My current culinary obsession is a simple mix of chopped parsley, minced garlic, olive oil, salt, and a splash of red wine vinegar. We call it “green sauce.” To call it salsa verde would give it some exotic flair, but also create confusion between the Italian version which, like mine, is mainly herbs, and the Mexican, which has a tomatillo base. And anyway, the Italian salsa verde is likely to also include anchovies, capers, and other elaborations that I eschew, so in our house, green sauce it is.
Odd little digression: whenever I make green sauce I can’t help thinking of a Waitrose magazine article from years ago about Terence Conran, the British retail magnate and restaurateur. The article described a typical summer gathering in Conran’s splendidly English garden, where the main course was grilled sliced sirloin with green sauce. It seemed oh so civilized, and summery, and at once sophisticated and appealingly rustic. Funny the things that impress you, and stick with you, at different points in your life. Aside from the green sauce connection, I have no opinion whatsoever about Terence Conran.
As the tidal wave of fresh produce from garden and market begins to build through July and into August, our cooking becomes ever more rudimentary. It’ a matter of light the fire, throw everything on the grill, bung it on a plate, devour. Fresh romano beans, tomatoes, corn on the cob, new potatoes and mild sweet beets wrapped in foil and roasted in the coals—these things need little adornment. But—they do benefit greatly from just the right adornment, and for me, for now, that is green sauce. A summery herbed mayonnaise is lovely, but sometimes a bit heavy, generally too much work. Traditional Genovese pesto is something I enjoy a couple times a summer, but basil’s assertive flavor can overpower delicate vegetables and cause palate fatigue.
And then, there’s just something about exalting humble parsley to a starring role that really appeals to me. It does seem civilized, and grown-up, in a good way, the sign of a mature palate. Mireille Johnston, in her excellent cookbook Cuisine of the Sun, opines that the classic French dish pot au feu (boiled supper, in essence) can only really be appreciated by those over the age of 30. The same can probably be said for green sauce.
While I wouldn’t push aside a plate of Sir Terence’s sirloin, I think fish is the perfect protein with green sauce. We broiled some Lake Superior whitefish a few nights ago, served it up with oven-roasted potatoes and romano beans, a coal-roasted beet left over from a previous repast, and fresh green sauce—just perfect summer eating. Cold roast veal with green sauce pops to mind as a dish that would be quite typical of an English summer supper, enjoyed al fresco. But who ever roasts veal these days? Pork loin could take its place very nicely.
Just writing about this kind of food makes me think I’ve unconsciously started channeling Elizabeth David….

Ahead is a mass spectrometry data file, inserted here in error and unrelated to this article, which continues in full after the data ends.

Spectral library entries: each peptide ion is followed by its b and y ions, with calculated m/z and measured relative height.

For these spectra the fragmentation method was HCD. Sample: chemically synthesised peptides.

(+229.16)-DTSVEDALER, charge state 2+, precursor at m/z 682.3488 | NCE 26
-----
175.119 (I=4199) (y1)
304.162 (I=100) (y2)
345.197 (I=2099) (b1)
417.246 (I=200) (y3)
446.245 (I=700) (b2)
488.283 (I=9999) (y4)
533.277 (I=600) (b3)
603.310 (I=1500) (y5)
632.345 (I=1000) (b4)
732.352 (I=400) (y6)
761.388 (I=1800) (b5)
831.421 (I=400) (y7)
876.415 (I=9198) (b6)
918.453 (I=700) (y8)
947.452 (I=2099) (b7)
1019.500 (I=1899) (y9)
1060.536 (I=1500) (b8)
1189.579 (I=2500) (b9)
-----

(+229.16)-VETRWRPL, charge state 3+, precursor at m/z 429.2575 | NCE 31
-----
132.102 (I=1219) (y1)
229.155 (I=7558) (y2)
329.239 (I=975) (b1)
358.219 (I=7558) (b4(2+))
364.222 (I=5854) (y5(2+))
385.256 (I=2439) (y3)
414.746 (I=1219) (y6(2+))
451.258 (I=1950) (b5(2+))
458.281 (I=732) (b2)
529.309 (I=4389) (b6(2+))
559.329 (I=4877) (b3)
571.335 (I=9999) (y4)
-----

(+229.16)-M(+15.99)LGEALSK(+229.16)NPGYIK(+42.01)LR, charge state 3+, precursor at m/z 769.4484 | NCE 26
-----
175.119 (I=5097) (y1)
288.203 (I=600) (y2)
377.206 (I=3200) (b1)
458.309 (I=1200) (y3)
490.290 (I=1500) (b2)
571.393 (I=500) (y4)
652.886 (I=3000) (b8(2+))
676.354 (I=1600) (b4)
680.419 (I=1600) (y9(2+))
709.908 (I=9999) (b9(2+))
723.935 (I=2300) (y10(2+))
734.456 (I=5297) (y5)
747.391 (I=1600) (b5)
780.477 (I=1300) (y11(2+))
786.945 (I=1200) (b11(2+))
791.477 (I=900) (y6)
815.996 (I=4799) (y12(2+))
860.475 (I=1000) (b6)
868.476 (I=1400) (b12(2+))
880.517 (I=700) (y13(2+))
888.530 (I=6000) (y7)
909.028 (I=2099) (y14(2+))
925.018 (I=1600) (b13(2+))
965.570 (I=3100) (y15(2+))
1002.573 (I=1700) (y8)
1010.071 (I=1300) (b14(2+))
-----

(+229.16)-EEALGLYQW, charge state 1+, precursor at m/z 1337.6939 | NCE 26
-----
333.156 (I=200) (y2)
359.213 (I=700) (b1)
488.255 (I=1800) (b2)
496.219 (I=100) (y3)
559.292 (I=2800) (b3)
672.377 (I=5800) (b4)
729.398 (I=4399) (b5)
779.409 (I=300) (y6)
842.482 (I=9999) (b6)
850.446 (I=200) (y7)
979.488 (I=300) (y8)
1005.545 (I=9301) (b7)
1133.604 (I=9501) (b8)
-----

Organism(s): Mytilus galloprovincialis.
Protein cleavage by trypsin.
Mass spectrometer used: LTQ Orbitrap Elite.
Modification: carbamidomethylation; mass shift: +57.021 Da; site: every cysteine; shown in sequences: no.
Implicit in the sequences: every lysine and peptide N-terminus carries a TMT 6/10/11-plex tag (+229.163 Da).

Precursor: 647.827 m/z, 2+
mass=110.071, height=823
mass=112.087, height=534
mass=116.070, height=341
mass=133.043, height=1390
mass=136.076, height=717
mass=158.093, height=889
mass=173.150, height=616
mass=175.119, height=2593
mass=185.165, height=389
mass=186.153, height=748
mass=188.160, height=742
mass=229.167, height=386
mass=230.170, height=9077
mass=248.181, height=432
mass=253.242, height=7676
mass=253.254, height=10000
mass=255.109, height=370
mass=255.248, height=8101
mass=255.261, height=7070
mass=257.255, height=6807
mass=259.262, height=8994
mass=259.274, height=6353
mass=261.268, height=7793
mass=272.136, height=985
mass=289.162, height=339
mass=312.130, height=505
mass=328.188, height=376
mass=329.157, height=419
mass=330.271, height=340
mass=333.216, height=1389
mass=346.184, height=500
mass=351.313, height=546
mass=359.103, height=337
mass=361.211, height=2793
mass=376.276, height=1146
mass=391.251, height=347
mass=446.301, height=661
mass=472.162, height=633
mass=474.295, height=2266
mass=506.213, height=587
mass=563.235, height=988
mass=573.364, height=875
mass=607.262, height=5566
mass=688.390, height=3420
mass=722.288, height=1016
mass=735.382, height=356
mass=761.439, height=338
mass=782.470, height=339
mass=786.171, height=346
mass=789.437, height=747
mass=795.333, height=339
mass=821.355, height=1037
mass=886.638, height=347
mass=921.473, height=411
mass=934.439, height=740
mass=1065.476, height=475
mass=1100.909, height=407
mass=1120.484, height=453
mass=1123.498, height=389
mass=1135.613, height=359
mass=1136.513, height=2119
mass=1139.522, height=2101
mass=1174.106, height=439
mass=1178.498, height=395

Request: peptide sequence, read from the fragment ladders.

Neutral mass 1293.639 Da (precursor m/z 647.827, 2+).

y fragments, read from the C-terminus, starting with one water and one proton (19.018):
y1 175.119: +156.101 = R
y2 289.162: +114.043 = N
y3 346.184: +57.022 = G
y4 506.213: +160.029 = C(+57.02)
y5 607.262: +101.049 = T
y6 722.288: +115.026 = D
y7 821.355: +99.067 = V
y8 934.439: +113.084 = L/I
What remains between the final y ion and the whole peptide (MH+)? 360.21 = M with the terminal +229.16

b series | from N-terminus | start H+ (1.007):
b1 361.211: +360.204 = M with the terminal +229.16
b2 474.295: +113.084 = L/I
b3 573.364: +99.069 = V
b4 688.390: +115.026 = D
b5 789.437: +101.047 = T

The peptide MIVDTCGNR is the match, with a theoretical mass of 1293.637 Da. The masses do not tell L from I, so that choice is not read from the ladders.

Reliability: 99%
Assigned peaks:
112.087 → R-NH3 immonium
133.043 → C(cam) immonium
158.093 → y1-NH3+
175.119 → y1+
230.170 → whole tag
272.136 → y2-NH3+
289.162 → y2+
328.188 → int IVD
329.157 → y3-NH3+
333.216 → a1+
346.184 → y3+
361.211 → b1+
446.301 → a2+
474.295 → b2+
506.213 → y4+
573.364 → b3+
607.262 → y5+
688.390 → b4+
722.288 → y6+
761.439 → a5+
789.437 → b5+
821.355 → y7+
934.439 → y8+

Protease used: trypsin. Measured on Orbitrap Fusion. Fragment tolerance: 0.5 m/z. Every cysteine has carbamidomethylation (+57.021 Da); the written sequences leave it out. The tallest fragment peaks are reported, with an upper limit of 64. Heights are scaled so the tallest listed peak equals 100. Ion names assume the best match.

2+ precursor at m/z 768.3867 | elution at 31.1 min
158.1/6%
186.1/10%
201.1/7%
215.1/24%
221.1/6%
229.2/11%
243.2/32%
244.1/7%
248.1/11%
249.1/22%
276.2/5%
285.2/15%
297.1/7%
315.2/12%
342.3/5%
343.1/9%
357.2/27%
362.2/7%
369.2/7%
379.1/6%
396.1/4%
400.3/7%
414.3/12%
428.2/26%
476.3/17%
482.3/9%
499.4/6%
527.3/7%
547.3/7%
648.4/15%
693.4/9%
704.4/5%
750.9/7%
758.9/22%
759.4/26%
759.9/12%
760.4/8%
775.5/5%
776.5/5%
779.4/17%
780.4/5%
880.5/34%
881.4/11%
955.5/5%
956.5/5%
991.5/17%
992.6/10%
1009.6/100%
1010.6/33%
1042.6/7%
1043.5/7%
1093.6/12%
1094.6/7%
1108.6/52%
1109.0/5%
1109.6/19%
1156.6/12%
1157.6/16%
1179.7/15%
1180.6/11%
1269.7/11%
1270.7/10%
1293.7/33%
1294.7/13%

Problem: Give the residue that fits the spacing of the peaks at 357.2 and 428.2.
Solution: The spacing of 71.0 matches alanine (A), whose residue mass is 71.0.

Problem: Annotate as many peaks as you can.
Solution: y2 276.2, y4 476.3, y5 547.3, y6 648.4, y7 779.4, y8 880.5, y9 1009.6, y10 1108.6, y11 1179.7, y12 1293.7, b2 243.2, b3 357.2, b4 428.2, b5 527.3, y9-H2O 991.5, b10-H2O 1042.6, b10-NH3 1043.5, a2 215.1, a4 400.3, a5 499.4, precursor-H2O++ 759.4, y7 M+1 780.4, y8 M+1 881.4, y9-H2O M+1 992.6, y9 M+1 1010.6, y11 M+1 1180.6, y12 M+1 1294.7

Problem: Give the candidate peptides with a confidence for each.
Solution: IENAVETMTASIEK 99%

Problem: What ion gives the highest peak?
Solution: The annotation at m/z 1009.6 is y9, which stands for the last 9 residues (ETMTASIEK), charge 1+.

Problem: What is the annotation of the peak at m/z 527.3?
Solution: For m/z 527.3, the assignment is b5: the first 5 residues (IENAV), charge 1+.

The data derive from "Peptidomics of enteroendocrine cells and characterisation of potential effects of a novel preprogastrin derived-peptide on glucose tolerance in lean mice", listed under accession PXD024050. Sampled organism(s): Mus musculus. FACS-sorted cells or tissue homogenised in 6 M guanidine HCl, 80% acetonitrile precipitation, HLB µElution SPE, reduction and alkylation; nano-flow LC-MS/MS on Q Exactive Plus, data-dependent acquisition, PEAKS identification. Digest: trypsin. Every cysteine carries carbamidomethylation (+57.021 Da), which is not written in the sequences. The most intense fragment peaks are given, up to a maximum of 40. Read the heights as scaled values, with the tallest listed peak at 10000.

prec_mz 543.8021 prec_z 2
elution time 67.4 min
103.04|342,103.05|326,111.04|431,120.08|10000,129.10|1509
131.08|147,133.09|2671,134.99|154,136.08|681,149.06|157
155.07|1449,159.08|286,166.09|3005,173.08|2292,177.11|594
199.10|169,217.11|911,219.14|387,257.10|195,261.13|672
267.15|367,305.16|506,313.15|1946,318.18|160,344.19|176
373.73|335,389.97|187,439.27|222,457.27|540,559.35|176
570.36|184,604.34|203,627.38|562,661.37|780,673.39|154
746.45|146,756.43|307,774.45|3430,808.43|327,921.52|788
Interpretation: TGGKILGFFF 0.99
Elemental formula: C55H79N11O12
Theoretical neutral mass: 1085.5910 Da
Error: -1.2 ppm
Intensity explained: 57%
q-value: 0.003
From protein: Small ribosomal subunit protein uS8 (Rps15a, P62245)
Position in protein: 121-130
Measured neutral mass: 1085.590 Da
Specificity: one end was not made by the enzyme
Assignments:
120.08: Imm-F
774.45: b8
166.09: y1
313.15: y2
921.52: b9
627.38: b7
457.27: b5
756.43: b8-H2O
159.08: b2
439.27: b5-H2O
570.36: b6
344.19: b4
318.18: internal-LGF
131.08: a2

But here, let’s get back to earth, with our feet firmly planted on mid-American northern turf. I went out to the garden and gathered a handful of beans, a carrot, a watermelon radish, a few ribs of celery, and parsley, of course. Flat leaf, “Italian” parsley has the best flavor, I think, but I wound up with some curly parsley in my garden this year, too, by accident, so I used a bit of that. From the market I had sungold tomatoes (absolute flavor bombs) and sweet corn. Sliced a levain loaf and walnut bread. Quickly whipped up a fresh batch of green sauce. A more elaborate lunch than is typical for us, but while the season provides this kind of bounty, I’ll happily skip the tuna fish sandwiches. Such a light and flavorful lunch, and how colorful!
I’ve never measured the ingredients for green sauce. It’s a handful of parsley, chopped as fine or coarse as you please, a good clove of garlic, or a couple puny ones, minced very fine though not quite to a paste. Then olive oil, enough to inundate the herbs and make it a sauce rather than a paste (pesto), a splash of good red wine vinegar, just enough to bring an edge of acid, not so much that it becomes vinaigrette. You could use lemon juice instead of vinegar, that’s the only substitution I’ll approve. Salt, plenty, gray sea salt if you have it.
Needless to say, but as this sauce is predominantly olive oil, you want to use a good, flavorful oil. For years I was devoted to Zoe Spanish olive oil, but lately we’ve been buying, and enjoying, the extra virgin kalamata olive oil from Trader Joe’s.
DO NOT ADD PEPPER! I’m sorry, you just can’t. Because, that’s why. Pepper doesn’t go in green sauce, not in mine, anyway.
Now, you could vary the herb component, add a little chervil, maybe some leaves of thyme. But I wouldn’t let basil anywhere near my green sauce. Well, maybe the tiniest bit, and only in early summer, when the basil is still mild-mannered, not the bossy, arrogant, anise-scented basil of July and August. And of course, you could go full-on salsa verde with the anchovies, capers, etc.